The same law that created last year’s “lead ban” could soon force the manufacturers to stop making Y6 and Y10 youth ATVs altogether.
The CPSC is set to vote this week on whether it will extend by 60 days the date by which OEMs and importers must begin using accredited third-party laboratories to certify that these units meet federal standards. The current deadline was Nov. 26.
The Consumer Product Safety Improvement Act (CPSIA) of 2008 makes mandatory the SVIA/ANSI ATV standard that had been voluntary.
The CPSIA also dictates that eventually all children’s products subject to a product safety rule will require third-party testing. So while manufacturers may continue to use in-house testing for certifying adult ATVs, they are scrambling to find third-party labs for Y6 and Y10 models. The OEMs could also choose to create their own “third-party” labs through a process called firewalling.
On Aug. 27, the CPSC published accreditation requirements for the labs. The CPSIA dictates that 90 days after this publication, the agency had to require third-party testing for all ATVs intended primarily for children 12 and younger.
Because no such labs exist yet, the SVIA petitioned the agency for the 60-day extension allowed for by the CPSIA, which doesn’t condone further extensions.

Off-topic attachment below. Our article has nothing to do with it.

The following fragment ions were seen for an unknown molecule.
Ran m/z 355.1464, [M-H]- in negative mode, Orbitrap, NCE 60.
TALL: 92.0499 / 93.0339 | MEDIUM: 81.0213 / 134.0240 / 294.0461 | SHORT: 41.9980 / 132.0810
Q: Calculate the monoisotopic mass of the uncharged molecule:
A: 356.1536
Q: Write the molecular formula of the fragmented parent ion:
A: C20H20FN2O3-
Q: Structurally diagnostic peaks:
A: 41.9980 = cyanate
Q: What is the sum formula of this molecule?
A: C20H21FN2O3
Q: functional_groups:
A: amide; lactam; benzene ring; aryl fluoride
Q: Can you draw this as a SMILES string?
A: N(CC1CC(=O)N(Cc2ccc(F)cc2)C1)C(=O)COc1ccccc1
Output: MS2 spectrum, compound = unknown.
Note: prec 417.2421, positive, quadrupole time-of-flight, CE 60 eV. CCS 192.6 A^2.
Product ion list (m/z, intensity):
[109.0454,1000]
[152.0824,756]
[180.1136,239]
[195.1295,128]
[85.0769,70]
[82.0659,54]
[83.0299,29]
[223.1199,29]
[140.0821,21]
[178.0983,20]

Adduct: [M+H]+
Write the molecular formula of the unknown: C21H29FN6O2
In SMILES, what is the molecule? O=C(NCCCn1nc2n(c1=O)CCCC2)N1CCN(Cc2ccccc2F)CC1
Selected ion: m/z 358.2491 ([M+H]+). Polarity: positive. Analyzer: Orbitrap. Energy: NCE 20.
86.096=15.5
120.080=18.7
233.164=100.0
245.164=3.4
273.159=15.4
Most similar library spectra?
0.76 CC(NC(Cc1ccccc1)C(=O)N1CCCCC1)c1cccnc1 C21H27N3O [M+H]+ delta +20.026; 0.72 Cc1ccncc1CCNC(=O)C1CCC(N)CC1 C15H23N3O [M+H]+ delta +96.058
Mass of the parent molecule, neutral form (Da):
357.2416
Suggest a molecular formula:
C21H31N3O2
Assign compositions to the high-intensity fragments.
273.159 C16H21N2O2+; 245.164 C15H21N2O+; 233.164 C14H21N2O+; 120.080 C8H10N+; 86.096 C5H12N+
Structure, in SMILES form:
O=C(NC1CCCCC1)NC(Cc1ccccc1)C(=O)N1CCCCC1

The SVIA notes in its petition that it’s unlikely that there will be enough labs even by the new deadline, Jan. 26. It thus asks the CPSC to “consider other forms of relief, such as a further stay of enforcement of these requirements for one year until November 27, 2011.”
The ballots for this week’s vote are due Wednesday. The CPSC is considering only the 60-day extension, but if it’s passed, the commission will invite comments on the one-year stay. The types of comments sought are outlined in the CPSC ballot (click here to read it and the SVIA’s petition).
Still in effect is the ban on all vehicles intended primarily for kids 12 and under that contain too much accessible lead. The CPSC, however, has issued a stay of enforcement regarding motorcycles and ATVs until May 11, 2011.
Unfortunately, the stay does not prevent officials at the state level from enforcing the ban, but manufacturers — many of which have also relabeled units or, in some cases, made structural changes — continue to offer youth-sized vehicles. The OEMs likely will stop selling the illegal units once the stay ends May 11, making the third-party testing requirement a moot point. This is why the industry continues to seek a permanent solution to the lead ban through legislation.